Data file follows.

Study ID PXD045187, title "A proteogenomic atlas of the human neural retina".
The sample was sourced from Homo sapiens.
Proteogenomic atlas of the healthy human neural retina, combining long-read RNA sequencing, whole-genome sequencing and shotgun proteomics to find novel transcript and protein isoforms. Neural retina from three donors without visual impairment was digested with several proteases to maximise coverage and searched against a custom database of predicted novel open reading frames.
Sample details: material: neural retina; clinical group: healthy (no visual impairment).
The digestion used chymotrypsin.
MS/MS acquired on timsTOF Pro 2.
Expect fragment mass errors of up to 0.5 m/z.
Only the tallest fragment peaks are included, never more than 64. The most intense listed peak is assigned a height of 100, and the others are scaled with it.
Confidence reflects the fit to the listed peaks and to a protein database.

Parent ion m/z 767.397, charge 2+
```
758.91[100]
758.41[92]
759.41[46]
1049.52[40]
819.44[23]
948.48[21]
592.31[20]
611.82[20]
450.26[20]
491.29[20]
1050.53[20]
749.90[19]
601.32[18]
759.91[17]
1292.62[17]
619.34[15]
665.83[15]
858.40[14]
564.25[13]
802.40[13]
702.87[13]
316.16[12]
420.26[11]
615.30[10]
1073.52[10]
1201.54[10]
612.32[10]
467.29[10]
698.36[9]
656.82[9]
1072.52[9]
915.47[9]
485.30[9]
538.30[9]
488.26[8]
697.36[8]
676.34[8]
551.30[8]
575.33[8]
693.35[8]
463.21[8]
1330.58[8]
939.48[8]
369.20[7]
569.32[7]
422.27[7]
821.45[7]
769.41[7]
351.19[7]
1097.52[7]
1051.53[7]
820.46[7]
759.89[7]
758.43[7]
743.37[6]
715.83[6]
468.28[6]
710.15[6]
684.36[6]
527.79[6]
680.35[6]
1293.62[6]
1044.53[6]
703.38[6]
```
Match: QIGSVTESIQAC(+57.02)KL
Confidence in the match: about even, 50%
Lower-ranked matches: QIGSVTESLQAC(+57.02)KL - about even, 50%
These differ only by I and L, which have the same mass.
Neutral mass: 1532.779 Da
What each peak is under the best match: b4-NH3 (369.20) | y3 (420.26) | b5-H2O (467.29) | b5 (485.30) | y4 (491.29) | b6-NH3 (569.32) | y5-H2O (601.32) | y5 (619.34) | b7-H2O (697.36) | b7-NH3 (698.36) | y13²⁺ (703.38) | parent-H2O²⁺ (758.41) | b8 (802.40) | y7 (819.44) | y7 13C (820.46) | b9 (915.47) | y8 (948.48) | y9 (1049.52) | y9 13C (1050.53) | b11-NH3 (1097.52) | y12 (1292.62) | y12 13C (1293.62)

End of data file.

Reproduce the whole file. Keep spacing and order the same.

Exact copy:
Study ID PXD045187, title "A proteogenomic atlas of the human neural retina".
The sample was sourced from Homo sapiens.
Proteogenomic atlas of the healthy human neural retina, combining long-read RNA sequencing, whole-genome sequencing and shotgun proteomics to find novel transcript and protein isoforms. Neural retina from three donors without visual impairment was digested with several proteases to maximise coverage and searched against a custom database of predicted novel open reading frames.
Sample details: material: neural retina; clinical group: healthy (no visual impairment).
The digestion used chymotrypsin.
MS/MS acquired on timsTOF Pro 2.
Expect fragment mass errors of up to 0.5 m/z.
Only the tallest fragment peaks are included, never more than 64. The most intense listed peak is assigned a height of 100, and the others are scaled with it.
Confidence reflects the fit to the listed peaks and to a protein database.

Parent ion m/z 767.397, charge 2+
```
758.91[100]
758.41[92]
759.41[46]
1049.52[40]
819.44[23]
948.48[21]
592.31[20]
611.82[20]
450.26[20]
491.29[20]
1050.53[20]
749.90[19]
601.32[18]
759.91[17]
1292.62[17]
619.34[15]
665.83[15]
858.40[14]
564.25[13]
802.40[13]
702.87[13]
316.16[12]
420.26[11]
615.30[10]
1073.52[10]
1201.54[10]
612.32[10]
467.29[10]
698.36[9]
656.82[9]
1072.52[9]
915.47[9]
485.30[9]
538.30[9]
488.26[8]
697.36[8]
676.34[8]
551.30[8]
575.33[8]
693.35[8]
463.21[8]
1330.58[8]
939.48[8]
369.20[7]
569.32[7]
422.27[7]
821.45[7]
769.41[7]
351.19[7]
1097.52[7]
1051.53[7]
820.46[7]
759.89[7]
758.43[7]
743.37[6]
715.83[6]
468.28[6]
710.15[6]
684.36[6]
527.79[6]
680.35[6]
1293.62[6]
1044.53[6]
703.38[6]
```
Match: QIGSVTESIQAC(+57.02)KL
Confidence in the match: about even, 50%
Lower-ranked matches: QIGSVTESLQAC(+57.02)KL - about even, 50%
These differ only by I and L, which have the same mass.
Neutral mass: 1532.779 Da
What each peak is under the best match: b4-NH3 (369.20) | y3 (420.26) | b5-H2O (467.29) | b5 (485.30) | y4 (491.29) | b6-NH3 (569.32) | y5-H2O (601.32) | y5 (619.34) | b7-H2O (697.36) | b7-NH3 (698.36) | y13²⁺ (703.38) | parent-H2O²⁺ (758.41) | b8 (802.40) | y7 (819.44) | y7 13C (820.46) | b9 (915.47) | y8 (948.48) | y9 (1049.52) | y9 13C (1050.53) | b11-NH3 (1097.52) | y12 (1292.62) | y12 13C (1293.62)